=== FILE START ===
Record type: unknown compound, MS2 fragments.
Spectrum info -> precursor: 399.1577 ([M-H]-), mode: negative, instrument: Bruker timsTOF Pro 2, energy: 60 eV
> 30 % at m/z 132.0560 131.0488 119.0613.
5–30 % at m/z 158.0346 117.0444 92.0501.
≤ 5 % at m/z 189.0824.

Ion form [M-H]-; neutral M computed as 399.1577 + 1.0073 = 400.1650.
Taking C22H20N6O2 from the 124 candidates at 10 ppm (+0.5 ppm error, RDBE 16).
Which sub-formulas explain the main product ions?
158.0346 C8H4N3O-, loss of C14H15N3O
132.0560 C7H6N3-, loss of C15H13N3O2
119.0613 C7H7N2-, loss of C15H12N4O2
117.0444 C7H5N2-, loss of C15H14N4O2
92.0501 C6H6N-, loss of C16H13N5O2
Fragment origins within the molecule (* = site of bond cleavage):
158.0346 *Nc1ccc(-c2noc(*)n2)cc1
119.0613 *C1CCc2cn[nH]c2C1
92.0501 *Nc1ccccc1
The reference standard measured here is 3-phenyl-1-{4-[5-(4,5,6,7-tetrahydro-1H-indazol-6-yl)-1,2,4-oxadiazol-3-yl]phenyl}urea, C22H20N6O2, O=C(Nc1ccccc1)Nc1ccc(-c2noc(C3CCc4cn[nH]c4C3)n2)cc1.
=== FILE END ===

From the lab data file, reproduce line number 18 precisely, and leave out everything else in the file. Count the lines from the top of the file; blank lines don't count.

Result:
The reference standard measured here is 3-phenyl-1-{4-[5-(4,5,6,7-tetrahydro-1H-indazol-6-yl)-1,2,4-oxadiazol-3-yl]phenyl}urea, C22H20N6O2, O=C(Nc1ccccc1)Nc1ccc(-c2noc(C3CCc4cn[nH]c4C3)n2)cc1.